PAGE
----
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Employment law for employers

Scottish Government’s guidance for office working now published



On Tuesday 25 January, the Scottish Government announced its intention to permit some return to office working by way of hybrid working. The specific guidance for this has now been published:

This guidance should be read with existing guidance, such as the Safer Businesses and Workplace Guidance:

From 31 January 2022, the Scottish Government is now encouraging employers to adopt a mixture of office and home working. This approach seeks to be cautious, given the continued prevalence of COVID-19, but acknowledges both that there are benefits to office working, and that office working is more suitable for certain jobs and roles.

The message from the Scottish Government continues to emphasise that home working remains a very effective measure to reduce COVID-19 transmission, and that there should not be a mass return of everyone to office working at the same time. The guidance published for hybrid working also stresses that a mixture of home and office working as well as other flexible work patterns has benefits beyond COVID-19 and its associated risks.

The principles underpinning the new guidance are:

  • the health and safety of employees, customers and service users remains a priority for businesses;
  • businesses are encouraged to work with employees and (where applicable and appropriate) trade unions to consider flexible and hybrid working arrangements in their own contexts;
  • a phased and co-ordinated approach should be considered to support the introduction or reintroduction of hybrid and flexible working to support employee wellbeing and economic recovery;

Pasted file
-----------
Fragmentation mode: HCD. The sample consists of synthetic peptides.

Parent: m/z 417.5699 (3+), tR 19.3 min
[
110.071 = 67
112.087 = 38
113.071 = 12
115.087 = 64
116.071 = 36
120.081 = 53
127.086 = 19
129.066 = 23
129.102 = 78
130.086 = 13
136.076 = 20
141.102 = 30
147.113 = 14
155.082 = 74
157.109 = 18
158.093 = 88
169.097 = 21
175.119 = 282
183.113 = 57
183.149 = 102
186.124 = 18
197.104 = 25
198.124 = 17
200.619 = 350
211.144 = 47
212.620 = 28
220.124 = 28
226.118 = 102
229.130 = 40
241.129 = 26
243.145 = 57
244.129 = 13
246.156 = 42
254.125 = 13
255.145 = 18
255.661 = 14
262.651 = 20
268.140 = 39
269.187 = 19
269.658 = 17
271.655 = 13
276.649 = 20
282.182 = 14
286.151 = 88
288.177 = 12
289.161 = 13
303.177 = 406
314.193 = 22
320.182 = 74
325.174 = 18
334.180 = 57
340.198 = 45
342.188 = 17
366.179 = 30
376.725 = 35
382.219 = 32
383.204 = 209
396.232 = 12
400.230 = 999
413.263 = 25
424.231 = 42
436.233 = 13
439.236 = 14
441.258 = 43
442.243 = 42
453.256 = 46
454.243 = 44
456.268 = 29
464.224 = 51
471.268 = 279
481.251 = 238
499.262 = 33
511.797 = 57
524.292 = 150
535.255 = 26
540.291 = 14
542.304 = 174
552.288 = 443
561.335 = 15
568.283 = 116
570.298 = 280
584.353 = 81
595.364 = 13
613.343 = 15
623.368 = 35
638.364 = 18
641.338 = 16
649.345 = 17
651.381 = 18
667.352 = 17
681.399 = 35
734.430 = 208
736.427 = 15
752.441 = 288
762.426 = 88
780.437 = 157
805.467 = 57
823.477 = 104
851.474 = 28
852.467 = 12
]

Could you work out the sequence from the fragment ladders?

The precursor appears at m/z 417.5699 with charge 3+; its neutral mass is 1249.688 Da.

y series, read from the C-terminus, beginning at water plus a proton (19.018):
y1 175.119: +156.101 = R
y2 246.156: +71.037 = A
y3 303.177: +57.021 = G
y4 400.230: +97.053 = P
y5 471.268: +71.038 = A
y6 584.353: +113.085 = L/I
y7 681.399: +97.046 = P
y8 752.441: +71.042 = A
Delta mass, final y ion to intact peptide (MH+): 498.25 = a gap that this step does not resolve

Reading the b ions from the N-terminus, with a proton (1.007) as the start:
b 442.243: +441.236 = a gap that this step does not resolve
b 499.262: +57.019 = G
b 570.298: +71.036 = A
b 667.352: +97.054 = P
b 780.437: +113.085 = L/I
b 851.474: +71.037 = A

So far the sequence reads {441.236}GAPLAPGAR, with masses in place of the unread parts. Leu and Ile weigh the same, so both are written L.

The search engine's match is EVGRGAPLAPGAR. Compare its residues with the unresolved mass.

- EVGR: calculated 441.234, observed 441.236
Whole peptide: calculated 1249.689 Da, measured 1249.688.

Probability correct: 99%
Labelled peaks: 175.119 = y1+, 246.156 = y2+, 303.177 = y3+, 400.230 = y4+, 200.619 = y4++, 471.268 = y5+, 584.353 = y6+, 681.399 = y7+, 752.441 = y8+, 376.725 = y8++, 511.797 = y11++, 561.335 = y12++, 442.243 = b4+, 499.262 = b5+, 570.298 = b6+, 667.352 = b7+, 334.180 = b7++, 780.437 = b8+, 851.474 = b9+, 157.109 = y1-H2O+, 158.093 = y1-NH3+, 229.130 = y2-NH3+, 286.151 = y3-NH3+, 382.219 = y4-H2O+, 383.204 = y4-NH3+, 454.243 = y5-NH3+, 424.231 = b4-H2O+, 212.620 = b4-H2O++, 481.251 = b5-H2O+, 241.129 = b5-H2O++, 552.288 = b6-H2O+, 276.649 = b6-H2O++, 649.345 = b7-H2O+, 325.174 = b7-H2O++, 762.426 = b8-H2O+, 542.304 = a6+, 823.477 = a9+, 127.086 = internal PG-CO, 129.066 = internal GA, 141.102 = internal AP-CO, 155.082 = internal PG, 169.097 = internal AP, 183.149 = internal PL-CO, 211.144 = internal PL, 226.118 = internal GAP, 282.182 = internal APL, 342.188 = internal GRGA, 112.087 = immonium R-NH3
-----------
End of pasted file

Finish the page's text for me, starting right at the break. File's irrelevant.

• a wide variety of models of working should continue to be promoted where appropriate with businesses considering the unique situation for their staff e.g. hybrid models of office based and home working

In essence, there should not be an immediate and extreme change to current practices.

The tone of the guidance is very much that a change to hybrid working patterns should be cautious and measured, with businesses and employers considering the following factors:

  • which roles are eligible for hybrid working
  • Explaining how staff can request specific models of hybrid working
  • Determining if there are any roles or individuals that should be prioritised for return to the workplace, hybrid working; or, continued working from home
  • Through discussions, identify and consider any employees who need or would prefer to continue to work from home in the short term, for example, because they are at higher risk, , have ongoing or newly diagnosed health conditions, have family members with health conditions, have mental health and / or anxiety concerns about returning to workplaces or are undertaking caring responsibilities
  • It may also be useful to have similar discussions with other trade unions regarding such as pregnant employees, disabled staff and those with long term health conditions not on the highest risk list